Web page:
Soap Operas and Social Change: UNICEF gets it
There has been considerable discussion with regard to the role of Cable television in influencing womens’s status in India. Not long ago a couple of economists from the NBER used panel data in India and found that introduction of Cable TV increases autonomy among women, reduced incidence of domestic violence, increased female school enrollment and reduced preferences for a male child [study PDF here]. Given that women-centric soaps constitute major chunk of TV viewership, some authors have directly attributed the changes in women’s status to the impact of popular soaps.
Its no surprise that UNICEF, in partnership with India’s national broadcaster Doordarshan is launching a prime-time TV series called Kyunki…Jeena Issi Ka Naam Hai’ (‘Because…That’s What Life Is’) [via UNICEF]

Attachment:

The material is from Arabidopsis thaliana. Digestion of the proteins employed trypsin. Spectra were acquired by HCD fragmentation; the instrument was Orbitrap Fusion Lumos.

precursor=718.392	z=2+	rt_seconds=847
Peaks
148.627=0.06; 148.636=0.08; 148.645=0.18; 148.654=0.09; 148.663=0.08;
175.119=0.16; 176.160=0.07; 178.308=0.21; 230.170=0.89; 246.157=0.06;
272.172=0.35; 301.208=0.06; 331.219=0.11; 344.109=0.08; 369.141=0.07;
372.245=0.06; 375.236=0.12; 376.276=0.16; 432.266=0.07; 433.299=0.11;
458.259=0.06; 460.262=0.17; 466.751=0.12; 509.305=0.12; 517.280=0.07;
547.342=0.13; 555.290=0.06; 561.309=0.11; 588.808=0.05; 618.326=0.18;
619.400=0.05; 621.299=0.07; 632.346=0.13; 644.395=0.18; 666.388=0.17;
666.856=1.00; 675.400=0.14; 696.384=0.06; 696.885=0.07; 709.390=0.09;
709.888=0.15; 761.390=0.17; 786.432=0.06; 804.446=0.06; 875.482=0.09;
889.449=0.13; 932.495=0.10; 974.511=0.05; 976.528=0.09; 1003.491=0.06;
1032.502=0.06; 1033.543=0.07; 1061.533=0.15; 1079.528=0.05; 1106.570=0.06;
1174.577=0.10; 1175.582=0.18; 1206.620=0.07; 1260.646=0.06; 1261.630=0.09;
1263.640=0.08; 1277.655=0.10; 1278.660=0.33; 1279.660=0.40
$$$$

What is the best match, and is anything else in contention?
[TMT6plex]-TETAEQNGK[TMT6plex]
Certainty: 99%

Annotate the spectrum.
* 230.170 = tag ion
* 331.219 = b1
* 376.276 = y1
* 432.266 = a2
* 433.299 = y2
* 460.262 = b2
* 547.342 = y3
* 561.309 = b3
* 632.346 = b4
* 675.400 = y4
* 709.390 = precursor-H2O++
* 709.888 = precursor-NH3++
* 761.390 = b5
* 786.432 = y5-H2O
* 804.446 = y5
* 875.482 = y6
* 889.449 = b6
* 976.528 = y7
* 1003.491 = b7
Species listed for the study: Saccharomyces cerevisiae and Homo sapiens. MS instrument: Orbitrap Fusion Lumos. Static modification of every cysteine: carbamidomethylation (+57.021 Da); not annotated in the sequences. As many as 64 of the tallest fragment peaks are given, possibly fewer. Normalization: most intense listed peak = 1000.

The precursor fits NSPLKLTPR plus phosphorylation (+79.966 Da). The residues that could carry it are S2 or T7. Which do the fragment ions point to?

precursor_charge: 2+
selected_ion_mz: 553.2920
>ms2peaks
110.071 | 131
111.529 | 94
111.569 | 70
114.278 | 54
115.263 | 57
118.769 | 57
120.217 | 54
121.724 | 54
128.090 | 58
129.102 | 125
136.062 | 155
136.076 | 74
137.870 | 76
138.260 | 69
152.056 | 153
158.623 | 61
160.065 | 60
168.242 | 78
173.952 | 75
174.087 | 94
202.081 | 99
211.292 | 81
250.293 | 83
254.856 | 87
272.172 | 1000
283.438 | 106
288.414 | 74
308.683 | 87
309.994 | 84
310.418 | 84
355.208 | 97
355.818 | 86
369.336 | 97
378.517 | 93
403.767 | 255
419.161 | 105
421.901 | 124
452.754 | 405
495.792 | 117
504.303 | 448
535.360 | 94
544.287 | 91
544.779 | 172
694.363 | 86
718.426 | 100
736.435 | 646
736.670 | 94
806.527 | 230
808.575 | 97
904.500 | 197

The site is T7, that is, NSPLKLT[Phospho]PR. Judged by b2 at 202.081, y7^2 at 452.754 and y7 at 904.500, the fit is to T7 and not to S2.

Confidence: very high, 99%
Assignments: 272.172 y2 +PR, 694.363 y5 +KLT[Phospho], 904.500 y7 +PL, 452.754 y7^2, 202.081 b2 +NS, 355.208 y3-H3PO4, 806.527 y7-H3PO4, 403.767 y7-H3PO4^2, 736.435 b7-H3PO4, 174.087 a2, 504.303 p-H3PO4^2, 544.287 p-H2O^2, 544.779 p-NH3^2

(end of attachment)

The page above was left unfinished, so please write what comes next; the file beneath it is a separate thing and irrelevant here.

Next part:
Built around UNICEF’s global publication ‘Facts for Life’, the
series – which beings airing today – will touch on an array of issues
critical to India’s achievement of the Millennium Development Goals.
‘Facts for Life’ aims to improve children’s lives by educating
parents and caregivers with information that they can act upon. The
tele-series will depict characters tackling real-life issues, while
providing valuable messages to the public. Its goal is not only to
entertain but also to educate, on subjects ranging from maternal
mortality and HIV prevention to girls’ education.
What differentiates this from prior efforts to use TV as a medium for creating awareness and influencing change is that UNICEF has taken a mainstream approach. Clearly documentaries and plain awareness films do not create enough viewership given the level of TV clutter in India today. However, with a gripping drama series, UNICEF expects the soap to be watched by 40 million women nationwide.
[Image (C) UNICEF India 2008]